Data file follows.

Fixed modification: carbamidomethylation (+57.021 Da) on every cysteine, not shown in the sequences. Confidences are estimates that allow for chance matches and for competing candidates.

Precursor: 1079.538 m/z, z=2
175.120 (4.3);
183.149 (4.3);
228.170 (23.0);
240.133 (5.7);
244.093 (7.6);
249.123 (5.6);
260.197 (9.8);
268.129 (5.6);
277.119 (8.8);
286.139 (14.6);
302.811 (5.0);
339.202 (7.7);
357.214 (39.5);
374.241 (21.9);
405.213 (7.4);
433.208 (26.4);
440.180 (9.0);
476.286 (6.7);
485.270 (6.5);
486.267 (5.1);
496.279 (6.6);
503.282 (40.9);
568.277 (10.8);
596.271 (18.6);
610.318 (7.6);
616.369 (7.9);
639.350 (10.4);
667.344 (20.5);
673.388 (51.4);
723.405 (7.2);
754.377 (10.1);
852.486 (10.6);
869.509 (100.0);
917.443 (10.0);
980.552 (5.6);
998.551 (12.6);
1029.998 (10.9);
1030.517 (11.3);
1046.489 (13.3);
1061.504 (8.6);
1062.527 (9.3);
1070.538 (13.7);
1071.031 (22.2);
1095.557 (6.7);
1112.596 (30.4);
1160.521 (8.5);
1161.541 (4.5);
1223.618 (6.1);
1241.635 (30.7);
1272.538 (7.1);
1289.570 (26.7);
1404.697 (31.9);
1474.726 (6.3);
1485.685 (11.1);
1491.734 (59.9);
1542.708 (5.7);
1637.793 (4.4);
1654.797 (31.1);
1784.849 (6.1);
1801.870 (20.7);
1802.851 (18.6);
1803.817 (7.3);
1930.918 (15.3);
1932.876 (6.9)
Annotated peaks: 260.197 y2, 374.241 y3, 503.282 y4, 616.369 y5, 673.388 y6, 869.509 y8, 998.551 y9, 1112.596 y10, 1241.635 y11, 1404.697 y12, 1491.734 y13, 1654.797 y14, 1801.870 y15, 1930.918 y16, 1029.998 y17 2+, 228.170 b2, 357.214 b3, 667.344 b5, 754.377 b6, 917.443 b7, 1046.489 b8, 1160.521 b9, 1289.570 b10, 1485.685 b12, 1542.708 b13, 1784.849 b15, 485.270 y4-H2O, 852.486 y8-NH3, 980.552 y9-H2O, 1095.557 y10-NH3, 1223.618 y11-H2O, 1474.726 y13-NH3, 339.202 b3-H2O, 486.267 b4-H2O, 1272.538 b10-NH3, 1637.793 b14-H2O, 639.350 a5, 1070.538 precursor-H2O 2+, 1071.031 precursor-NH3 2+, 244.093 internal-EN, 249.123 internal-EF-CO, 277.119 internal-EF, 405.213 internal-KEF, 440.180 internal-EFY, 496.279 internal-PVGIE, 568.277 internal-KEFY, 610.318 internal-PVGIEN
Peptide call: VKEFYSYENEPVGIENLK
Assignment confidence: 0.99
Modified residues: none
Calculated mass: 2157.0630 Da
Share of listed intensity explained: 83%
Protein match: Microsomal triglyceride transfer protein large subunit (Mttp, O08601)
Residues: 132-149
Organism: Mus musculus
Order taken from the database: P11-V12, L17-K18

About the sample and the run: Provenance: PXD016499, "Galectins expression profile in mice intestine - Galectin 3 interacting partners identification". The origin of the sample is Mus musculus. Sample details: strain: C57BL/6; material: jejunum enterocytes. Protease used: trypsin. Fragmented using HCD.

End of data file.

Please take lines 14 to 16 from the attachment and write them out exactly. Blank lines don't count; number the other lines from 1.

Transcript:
339.202 (7.7);
357.214 (39.5);
374.241 (21.9);